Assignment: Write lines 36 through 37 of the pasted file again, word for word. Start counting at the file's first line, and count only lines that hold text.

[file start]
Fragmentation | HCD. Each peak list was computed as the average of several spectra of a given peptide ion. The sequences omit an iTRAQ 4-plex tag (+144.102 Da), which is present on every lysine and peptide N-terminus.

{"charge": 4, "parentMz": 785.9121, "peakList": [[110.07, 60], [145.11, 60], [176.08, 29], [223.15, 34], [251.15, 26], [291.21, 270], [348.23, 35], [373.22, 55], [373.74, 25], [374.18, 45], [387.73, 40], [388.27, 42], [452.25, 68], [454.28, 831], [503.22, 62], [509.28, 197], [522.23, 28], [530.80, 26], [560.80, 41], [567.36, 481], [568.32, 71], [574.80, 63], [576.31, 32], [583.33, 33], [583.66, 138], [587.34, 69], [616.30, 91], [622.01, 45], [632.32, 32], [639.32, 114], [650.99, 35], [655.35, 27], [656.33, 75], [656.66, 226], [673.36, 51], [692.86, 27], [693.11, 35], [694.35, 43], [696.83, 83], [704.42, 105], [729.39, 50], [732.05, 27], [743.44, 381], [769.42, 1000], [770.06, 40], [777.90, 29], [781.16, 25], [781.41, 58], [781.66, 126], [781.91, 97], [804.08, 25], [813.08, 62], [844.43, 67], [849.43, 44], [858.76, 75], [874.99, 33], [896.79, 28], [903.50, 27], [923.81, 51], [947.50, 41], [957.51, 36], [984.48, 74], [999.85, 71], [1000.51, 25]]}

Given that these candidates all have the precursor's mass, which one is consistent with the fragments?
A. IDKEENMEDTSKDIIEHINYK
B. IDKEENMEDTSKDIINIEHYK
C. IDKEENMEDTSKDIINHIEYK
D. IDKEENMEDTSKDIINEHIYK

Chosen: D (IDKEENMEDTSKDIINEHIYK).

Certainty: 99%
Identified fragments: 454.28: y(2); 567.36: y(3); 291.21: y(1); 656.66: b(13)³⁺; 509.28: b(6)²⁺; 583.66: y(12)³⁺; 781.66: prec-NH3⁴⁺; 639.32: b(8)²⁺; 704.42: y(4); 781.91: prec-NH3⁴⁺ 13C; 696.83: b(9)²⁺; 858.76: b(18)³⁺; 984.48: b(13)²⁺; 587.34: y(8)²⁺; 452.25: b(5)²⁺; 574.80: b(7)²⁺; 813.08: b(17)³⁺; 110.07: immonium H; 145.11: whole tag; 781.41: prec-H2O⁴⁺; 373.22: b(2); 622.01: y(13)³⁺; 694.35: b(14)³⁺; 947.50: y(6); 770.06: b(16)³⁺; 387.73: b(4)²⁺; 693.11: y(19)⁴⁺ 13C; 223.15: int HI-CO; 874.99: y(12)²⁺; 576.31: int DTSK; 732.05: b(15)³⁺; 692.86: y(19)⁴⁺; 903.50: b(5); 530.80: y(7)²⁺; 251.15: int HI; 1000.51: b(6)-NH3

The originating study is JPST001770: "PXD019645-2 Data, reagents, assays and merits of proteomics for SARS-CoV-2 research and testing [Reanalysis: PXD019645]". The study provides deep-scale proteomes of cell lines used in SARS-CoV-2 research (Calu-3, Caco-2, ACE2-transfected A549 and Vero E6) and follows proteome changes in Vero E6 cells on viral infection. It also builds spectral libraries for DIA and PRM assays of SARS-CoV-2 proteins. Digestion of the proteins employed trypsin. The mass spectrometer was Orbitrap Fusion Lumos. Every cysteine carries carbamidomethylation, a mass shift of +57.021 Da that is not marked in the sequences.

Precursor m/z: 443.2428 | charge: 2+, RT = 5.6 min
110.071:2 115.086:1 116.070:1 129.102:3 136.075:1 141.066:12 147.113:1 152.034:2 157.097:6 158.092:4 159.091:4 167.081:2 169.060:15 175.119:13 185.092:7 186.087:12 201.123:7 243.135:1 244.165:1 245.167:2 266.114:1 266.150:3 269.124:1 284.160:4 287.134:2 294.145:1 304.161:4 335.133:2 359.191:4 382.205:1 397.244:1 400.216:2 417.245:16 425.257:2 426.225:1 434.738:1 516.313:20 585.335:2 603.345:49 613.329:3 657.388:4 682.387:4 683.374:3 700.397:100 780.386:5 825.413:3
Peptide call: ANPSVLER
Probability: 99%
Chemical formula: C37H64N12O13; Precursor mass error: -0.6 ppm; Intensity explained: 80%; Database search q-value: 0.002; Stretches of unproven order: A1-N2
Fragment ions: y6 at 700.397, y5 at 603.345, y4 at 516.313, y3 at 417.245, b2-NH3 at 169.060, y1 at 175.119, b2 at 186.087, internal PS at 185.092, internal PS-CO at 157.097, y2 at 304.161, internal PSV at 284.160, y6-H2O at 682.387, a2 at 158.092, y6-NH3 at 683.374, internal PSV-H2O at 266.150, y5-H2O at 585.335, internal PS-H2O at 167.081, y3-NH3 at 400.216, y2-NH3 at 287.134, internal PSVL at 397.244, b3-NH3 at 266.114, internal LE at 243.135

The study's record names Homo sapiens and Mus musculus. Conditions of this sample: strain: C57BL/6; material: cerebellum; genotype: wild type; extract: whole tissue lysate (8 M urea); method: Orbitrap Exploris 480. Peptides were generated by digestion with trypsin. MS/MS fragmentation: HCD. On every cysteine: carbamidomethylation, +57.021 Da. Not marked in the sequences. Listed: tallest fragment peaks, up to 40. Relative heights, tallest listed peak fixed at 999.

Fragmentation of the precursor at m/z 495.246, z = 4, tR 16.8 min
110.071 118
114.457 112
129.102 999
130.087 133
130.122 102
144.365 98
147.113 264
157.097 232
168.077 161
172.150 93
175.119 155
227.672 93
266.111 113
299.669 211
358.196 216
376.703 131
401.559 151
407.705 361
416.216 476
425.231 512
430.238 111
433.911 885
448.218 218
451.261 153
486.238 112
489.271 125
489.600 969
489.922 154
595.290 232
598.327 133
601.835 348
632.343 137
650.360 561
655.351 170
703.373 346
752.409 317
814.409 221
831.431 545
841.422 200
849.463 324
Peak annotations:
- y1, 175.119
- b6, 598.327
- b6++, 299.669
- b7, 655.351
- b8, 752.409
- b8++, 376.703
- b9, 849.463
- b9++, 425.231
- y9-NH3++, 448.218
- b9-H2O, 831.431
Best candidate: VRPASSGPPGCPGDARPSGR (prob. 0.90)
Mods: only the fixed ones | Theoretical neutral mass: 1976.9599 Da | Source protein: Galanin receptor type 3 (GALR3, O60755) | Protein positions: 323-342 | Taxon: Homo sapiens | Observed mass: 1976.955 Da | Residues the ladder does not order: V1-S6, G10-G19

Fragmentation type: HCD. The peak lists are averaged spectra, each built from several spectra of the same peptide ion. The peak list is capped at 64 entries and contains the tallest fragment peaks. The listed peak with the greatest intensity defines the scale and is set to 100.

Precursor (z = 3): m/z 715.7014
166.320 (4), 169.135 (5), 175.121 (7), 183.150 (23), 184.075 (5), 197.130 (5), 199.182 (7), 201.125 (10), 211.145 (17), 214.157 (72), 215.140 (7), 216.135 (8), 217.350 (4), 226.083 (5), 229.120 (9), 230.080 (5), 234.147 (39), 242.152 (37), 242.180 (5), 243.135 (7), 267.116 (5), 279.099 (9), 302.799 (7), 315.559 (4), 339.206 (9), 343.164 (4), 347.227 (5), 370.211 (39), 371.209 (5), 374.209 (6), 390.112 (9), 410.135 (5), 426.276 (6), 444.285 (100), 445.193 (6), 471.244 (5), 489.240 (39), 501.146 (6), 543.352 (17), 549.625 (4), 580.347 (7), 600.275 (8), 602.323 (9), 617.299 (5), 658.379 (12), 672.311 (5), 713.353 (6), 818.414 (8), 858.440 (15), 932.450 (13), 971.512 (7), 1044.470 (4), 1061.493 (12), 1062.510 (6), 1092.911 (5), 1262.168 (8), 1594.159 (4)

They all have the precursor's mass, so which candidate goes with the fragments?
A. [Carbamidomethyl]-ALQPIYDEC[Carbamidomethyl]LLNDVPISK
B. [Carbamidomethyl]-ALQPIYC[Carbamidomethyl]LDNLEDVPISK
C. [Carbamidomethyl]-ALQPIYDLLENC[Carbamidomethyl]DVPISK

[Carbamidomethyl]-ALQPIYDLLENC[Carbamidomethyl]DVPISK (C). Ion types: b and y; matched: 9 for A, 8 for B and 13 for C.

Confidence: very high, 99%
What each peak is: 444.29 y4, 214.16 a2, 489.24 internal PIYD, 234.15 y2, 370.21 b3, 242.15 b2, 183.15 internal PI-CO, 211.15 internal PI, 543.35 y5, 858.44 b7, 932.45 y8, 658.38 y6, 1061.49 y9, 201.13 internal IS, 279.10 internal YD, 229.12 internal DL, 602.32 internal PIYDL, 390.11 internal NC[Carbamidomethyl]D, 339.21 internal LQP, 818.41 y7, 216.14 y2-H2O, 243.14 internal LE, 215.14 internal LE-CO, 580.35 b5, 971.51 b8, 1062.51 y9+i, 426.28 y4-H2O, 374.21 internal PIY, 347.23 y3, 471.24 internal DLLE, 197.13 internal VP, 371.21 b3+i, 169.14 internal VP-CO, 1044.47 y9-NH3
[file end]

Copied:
401.559 151
407.705 361